Lamb and Richardson have formed working groups to help understand the issues and forge a way to protect the Ashdown Forest while allowing developers to build. Lamb’s partners include developers and big agencies like Savills. Richardson said she is partnering with transport consultants to get good data about traffic through the forest.
Other places in the country are facing the same battle. Guildford Council recently proposed to scale down development plans, which runs the risk of isolating existing residents and businesses alike.
Guildford-based planning specialist Steve Pozerskis said that while established residents in Guildford and the surrounding villages will be counting this as one in the eye for the developers, businesses have recognised the need for fresh enterprises, ideas and access to a trained workforce as crucial factors for success.
“The ‘Fortress Guildford’ stance will inevitably result in both businesses and homebuyers bypassing the town altogether, calling into question its role as a thriving commuter and business location,” Pozerskis said.
Guildford Borough Council slashed its housing target to deliver just 1,400 new homes by 2034 and has repeated its intention to concentrate on delivering homes on brownfield sites. The latest draft before councillors suggests building just 654 units per year. Pozerskis believes the idea of meeting government housing targets by building on brownfield land does not stack up.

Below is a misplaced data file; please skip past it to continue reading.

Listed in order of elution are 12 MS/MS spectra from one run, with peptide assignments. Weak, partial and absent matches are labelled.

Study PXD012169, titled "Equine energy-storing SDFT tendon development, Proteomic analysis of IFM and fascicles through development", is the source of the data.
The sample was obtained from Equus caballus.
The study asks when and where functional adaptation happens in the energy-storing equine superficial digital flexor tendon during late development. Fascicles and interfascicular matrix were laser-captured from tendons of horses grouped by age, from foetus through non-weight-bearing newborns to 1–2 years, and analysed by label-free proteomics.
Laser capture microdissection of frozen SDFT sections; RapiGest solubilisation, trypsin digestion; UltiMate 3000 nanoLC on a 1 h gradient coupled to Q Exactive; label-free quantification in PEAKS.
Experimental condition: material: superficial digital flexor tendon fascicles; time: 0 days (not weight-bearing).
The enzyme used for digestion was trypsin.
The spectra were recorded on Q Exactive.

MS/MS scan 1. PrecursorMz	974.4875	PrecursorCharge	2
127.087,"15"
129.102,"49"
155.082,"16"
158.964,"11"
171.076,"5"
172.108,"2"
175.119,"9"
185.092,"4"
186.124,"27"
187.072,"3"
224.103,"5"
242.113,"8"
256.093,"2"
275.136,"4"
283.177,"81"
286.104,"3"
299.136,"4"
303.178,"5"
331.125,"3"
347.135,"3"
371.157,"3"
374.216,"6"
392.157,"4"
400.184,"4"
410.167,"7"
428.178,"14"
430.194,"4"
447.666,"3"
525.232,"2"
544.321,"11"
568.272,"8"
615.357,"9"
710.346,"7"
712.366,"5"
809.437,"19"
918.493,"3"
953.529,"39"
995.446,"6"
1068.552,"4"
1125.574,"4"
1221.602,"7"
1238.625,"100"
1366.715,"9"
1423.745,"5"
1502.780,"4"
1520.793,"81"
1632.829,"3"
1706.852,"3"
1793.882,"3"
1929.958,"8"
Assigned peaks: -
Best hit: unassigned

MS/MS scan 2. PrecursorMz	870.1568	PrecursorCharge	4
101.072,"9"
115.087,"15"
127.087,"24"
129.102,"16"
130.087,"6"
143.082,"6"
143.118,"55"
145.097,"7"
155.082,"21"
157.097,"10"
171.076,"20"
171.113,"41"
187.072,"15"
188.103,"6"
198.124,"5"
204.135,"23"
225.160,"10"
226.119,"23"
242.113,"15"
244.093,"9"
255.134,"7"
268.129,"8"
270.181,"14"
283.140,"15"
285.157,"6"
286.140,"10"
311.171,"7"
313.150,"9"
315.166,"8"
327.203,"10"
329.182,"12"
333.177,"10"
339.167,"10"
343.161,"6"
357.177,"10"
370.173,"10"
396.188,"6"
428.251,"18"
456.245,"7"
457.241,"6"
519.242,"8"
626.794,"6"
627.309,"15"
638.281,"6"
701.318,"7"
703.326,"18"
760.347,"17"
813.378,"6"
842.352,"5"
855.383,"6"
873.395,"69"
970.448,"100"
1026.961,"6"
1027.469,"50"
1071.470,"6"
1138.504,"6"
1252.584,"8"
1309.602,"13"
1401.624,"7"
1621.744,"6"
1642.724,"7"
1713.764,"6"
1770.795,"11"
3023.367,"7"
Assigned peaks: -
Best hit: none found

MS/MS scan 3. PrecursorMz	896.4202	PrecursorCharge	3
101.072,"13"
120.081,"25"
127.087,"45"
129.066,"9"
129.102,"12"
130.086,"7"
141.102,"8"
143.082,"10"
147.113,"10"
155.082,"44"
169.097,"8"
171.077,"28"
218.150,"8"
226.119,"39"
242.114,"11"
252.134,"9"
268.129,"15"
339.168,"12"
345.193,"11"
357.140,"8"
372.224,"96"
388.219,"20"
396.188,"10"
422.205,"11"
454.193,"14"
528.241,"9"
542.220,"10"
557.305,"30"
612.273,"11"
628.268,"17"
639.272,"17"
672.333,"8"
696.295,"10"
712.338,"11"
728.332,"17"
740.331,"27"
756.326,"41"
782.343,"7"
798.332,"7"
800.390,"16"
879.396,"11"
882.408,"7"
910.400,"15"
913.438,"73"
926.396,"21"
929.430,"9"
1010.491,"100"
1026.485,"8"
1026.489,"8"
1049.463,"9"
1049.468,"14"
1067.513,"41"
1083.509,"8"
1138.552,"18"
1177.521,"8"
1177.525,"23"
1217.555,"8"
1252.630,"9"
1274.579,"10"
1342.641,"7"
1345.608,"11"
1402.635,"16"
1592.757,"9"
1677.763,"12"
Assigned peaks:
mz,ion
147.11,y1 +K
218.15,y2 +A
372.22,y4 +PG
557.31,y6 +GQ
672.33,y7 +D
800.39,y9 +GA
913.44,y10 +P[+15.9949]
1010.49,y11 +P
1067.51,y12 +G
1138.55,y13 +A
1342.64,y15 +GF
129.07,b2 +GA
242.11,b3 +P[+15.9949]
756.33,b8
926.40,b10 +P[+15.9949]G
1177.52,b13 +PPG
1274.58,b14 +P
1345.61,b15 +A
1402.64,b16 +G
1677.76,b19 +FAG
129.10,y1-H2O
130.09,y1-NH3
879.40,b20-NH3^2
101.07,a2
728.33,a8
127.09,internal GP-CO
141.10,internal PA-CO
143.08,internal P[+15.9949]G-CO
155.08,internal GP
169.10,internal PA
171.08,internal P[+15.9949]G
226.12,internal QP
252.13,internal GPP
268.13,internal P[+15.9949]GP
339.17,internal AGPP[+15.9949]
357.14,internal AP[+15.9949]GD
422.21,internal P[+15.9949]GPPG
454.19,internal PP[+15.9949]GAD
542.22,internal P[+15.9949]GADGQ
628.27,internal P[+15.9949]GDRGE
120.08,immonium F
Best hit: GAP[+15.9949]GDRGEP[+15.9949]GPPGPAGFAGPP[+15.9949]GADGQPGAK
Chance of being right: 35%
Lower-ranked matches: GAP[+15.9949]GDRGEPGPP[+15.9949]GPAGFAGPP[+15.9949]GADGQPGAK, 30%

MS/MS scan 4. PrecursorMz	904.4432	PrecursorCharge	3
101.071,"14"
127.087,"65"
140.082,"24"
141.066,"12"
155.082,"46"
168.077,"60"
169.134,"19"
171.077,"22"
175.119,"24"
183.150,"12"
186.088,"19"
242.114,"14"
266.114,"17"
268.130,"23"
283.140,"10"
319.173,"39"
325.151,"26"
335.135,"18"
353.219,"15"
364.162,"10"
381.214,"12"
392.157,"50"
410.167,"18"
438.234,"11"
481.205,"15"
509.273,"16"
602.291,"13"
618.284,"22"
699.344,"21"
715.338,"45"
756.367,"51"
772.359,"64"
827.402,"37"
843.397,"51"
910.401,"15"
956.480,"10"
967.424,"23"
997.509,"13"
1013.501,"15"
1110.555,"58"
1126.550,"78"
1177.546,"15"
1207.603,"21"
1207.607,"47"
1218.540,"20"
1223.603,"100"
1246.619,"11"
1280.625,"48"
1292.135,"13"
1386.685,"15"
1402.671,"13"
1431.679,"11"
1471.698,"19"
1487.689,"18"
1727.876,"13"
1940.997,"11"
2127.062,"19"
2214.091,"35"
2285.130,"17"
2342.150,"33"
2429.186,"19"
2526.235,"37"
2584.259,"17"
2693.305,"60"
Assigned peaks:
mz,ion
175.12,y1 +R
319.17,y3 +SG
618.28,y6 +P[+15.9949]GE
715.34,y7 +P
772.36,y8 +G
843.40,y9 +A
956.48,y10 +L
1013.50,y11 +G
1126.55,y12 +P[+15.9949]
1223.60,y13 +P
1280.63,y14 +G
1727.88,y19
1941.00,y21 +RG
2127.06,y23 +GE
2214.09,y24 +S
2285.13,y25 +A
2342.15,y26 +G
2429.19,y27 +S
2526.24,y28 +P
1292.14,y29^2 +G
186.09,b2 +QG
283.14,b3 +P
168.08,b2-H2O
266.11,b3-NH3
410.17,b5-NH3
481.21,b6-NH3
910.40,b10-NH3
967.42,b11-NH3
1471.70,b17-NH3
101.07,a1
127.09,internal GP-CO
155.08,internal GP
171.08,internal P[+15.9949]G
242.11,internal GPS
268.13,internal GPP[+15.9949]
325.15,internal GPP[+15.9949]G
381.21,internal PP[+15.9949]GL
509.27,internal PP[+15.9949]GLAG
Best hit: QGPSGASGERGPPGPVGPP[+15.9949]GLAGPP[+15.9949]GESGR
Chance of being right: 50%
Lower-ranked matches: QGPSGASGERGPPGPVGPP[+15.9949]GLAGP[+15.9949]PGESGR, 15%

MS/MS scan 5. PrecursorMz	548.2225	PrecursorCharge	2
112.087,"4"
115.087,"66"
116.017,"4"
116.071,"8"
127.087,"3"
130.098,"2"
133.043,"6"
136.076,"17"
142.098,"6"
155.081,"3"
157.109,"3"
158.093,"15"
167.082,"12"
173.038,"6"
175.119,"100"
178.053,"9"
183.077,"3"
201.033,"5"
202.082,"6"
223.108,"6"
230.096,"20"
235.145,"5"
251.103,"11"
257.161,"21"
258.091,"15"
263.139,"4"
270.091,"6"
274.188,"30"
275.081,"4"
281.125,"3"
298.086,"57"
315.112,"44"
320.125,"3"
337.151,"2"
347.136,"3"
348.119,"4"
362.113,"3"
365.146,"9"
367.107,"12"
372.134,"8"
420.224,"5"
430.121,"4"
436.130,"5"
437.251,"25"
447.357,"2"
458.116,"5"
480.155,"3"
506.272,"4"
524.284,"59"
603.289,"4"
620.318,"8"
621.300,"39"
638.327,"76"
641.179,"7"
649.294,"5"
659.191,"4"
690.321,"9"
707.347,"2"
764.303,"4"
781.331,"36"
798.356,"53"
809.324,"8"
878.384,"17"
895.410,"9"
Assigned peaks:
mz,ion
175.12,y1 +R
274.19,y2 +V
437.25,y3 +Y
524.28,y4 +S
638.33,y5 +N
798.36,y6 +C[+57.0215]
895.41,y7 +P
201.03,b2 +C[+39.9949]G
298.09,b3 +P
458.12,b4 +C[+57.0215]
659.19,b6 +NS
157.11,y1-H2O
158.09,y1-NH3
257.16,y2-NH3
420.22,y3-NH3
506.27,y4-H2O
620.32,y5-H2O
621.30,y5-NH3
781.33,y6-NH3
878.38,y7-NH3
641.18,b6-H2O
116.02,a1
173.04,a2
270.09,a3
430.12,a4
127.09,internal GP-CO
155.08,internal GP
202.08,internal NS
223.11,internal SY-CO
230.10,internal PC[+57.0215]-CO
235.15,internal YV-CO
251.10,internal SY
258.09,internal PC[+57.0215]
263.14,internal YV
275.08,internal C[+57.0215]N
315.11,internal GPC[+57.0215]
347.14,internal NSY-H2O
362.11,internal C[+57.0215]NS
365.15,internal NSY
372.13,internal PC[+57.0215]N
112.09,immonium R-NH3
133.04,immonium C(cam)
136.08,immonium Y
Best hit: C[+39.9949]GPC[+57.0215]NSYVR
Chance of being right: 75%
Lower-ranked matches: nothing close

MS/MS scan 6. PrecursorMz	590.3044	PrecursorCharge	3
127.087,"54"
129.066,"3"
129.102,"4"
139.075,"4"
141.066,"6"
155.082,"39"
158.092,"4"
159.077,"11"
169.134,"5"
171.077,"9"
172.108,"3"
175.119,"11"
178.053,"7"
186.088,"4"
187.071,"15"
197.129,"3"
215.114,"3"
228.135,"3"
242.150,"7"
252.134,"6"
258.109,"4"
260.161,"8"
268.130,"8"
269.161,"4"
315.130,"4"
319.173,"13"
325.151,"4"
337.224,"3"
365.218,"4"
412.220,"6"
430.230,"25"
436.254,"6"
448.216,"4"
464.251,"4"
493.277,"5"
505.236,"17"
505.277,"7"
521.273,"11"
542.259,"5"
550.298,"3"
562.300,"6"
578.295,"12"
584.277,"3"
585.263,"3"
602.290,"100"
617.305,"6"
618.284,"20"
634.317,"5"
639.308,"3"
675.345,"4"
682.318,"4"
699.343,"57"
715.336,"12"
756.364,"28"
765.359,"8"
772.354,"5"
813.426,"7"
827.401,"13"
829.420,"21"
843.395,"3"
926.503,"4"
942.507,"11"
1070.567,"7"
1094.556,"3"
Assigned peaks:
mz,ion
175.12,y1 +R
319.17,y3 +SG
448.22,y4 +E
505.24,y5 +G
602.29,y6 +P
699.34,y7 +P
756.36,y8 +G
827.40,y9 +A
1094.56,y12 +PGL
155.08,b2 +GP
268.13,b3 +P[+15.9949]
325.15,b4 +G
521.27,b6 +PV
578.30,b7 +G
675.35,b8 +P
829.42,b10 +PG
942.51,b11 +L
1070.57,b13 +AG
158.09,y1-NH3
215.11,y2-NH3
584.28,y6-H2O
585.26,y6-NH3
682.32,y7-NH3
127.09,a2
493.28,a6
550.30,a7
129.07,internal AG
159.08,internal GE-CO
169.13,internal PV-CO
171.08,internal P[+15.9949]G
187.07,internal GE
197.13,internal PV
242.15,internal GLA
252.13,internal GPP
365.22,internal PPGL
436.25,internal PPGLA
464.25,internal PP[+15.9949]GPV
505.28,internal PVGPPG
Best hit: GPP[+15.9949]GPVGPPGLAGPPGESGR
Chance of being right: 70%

“While we are right behind the council in wishing to protect our Green Belt, brownfield sites are not the magic bullet capable of delivering all the homes the country needs,” he said.
Pozerskis said the basic problem is the fundamental misconception that every piece of abandoned or derelict industrial land could be turned over to new housing.
“Although brownfield land with planning permission for housing can generally be bought more cheaply than other land, it’s cheaper for a reason," he said.
The brownfields come with development costs, with the demolition of existing commercial buildings and expenses for possible site contamination. The price of negating those issues frequently outweighs the discount on the land.
Pozerskis said the council enjoyed the backing of those already living in the area, but there are thousands of people who need new homes, and delivery rates would have to rise to provide for them.
“The government has set out its intention to tackle the NIMBY element head on," he said. "And we believe the borough’s present course could invite further government intervention.”